Statesman and politician, prime minister (B. 1887, Ödemiş/Izmir – D. December 27th 1953). His full name was Mehmet Şükrü Saraçoğlu. He completed the primary and secondary schools in Ödemiş, and graduated at the top of one's class from Izmir High School and completed his higher education at the School of Civil Service (Mekteb-i Mülkiye). After he graduated from School of Civil Service in 1909, he began to work as officer of attendance at the Governorship of Izmir. Saraçoğlu, who worked at Izmir High School as a mathematics teacher, was appointed as the principal of İttihad ve Terakki Ticaret Mektebi (T.N. Business School) in 1911.
He went to Belgium for education with a state grant in January 1914, but he returned to Izmir immediately due to World War I. He studied in the Academy of Political Sciences in Geneva, Switzerland for four years and graduated from there with a degree. After the Armistice of Montrose, together with Mahmut Esat Bozkurt, he established the Union of Turkish Students in Geneva and took on the publishing of the committee’s magazine in French. He wrote articles criticizing the Armistice of Montrose and asserting the rights of Turkish people. He asserted the rights of the Ottoman Empire through the Union of Turkish Students for he was the manager of the union and he tried to spark negative reactions against the Armistice of Montrose in Europe.
He joined the national struggle and tried to establish Kuva-i Milliye (T.N. National Forces) in Kuşadası, Nazilli and Aydın. He performed as militia first in the Aydın Front and then in Kuşadası. He struggled to bring arsenal in Burdur to Nazilli upon the capture of arsenal in Afyon by the hostile forces.
He was elected as deputy of Izmir in the Ottoman parliamentary but he didn’t accept it. He attended to the Grand National Assembly in its second period as the Izmir Deputy in 1923. He performed as the Minister of Education (1924-25) in the cabinet of Fethi Okyar and presided to the Commission for Composite Population Exchange in 1926. He had held office in every cabinet until he was elected as Prime Minister himself. He became the Minister of Economy, Justice and Foreign Affairs. He presided to the board going to Paris to solve the Ottoman Public Debt issues in 1932 and he completed that duty successfully with an agreement in 1933. With that agreement, economy of the young Turkey could breathe a sigh of relief.
One of the important contributions of Saraçoğlu to economy was the foundation of Central Bank in order to keep the value of Turkish money, which had been reduced by foreign banks, according to the seasons of domestic and foreign trade (1930). The same year, he had to quit due to his illness. He was sent to the USA to do researches and surveys on economic problems of Turkey (1931). Upon his return to Turkey, he prepared a report which laid the foundation of cotton industry. While he was the Minister, he established the law of attorney and magistracy, levy and bankruptcy laws and he had prisons based on labor established and had İmralı, the first example of those prisons, founded.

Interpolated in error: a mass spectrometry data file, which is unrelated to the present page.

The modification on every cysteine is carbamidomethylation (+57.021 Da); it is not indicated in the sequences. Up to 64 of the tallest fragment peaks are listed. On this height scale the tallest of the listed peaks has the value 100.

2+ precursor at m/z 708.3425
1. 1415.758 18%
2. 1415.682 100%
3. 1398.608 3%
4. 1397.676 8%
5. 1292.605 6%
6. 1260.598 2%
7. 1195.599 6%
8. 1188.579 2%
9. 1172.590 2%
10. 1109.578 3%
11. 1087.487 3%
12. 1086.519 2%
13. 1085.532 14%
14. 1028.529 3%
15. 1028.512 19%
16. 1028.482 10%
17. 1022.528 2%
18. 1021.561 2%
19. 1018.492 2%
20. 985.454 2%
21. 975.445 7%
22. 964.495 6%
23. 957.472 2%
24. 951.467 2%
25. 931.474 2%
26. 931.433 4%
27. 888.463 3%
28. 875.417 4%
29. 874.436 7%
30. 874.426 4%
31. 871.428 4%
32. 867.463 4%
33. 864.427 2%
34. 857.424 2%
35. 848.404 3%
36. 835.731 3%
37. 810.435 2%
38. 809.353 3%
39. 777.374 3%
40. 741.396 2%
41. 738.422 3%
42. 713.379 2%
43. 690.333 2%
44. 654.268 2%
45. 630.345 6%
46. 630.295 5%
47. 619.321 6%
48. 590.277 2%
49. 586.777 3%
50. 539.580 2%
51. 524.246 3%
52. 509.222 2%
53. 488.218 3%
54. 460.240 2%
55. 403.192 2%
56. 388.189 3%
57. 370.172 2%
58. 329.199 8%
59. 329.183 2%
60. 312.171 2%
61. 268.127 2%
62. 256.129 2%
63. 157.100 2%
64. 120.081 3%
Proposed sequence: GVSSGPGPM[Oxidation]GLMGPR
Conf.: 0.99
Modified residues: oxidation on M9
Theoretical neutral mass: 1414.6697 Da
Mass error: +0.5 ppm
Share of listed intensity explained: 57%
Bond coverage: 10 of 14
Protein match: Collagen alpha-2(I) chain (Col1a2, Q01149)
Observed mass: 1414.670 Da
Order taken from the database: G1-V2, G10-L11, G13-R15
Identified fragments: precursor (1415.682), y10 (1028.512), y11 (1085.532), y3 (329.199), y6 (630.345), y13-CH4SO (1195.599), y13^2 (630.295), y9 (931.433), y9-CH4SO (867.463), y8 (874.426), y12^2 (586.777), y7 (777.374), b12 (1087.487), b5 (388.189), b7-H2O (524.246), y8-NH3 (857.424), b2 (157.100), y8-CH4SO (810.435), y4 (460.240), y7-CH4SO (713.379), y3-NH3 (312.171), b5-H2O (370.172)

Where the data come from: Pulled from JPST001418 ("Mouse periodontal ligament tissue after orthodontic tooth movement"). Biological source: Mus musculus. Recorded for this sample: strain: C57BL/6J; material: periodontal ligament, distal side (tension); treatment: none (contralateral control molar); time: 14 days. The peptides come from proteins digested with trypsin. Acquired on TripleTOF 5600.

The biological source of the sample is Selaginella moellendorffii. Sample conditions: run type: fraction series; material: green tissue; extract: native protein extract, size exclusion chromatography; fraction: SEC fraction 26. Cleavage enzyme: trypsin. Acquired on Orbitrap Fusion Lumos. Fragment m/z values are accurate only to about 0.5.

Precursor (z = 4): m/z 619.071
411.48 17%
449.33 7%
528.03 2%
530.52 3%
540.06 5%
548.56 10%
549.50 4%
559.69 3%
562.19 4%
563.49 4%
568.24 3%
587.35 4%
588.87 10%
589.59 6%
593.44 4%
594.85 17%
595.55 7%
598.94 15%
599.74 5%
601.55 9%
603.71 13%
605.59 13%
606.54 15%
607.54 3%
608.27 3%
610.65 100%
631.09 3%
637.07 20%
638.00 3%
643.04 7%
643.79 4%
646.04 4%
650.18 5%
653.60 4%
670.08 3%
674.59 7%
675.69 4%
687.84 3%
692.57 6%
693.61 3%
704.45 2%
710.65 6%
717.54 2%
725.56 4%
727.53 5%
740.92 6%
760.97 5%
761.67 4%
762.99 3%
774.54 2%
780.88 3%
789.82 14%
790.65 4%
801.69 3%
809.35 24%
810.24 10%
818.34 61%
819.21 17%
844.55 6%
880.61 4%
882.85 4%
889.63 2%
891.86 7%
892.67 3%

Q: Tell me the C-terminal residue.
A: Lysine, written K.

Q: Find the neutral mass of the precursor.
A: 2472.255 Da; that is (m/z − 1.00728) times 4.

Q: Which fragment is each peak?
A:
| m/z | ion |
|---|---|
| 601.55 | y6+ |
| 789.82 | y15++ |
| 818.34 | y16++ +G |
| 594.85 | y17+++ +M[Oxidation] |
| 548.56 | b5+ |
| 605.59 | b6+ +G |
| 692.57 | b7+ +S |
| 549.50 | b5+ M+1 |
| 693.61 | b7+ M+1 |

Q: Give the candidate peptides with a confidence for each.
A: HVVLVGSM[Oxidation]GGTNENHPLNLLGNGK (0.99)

In the second cabinet of Bayar (1938-39) and of Refik Saydam (1939-42) he performed as the Minister of Foreign Affairs and upon the death of Refik Saydam in 1942, he was assigned as the Prime Minister by President İnönü on July 9th, 1942. During the World War II, he tried hard to keep Turkey out of war and tried to have a friendly relation with contiguous countries. He resigned from this duty leaving his seat to Recep Peker when Soviet Russia requested Kars, Ardahan, Artvin and Sarıkamış from Turkey during the World War II in 1946.
During the presidency of Saraçoğlu, the system of “open vote-secret counting”, which was an undemocratic approach, hit the headlines. According to this system, you could know for whom every elector voted but counting would be secret. In the other words, everyone would have to vote for the CHP (Cumhuriyet Halk Party). The CHP won 1946 elections, in which that system was applied, again.
He was elected as the President of the Grand National Assembly in 1948 and remained in this position until 1950 and was the president of the Fenerbahçe Sports Club for sixteen years. He retired from politics in 1950 when he was not elected as a deputy. Saraçoğlu, who had three children, passed away on December 27th, 1953 at his house in Istanbul and was laid to rest in Zincirlikuyu Cemetery. The home of the Turkish football club Fenerbahçe, Şükrü Saracoğlu Stadium, is named after him on July 22nd, 1998.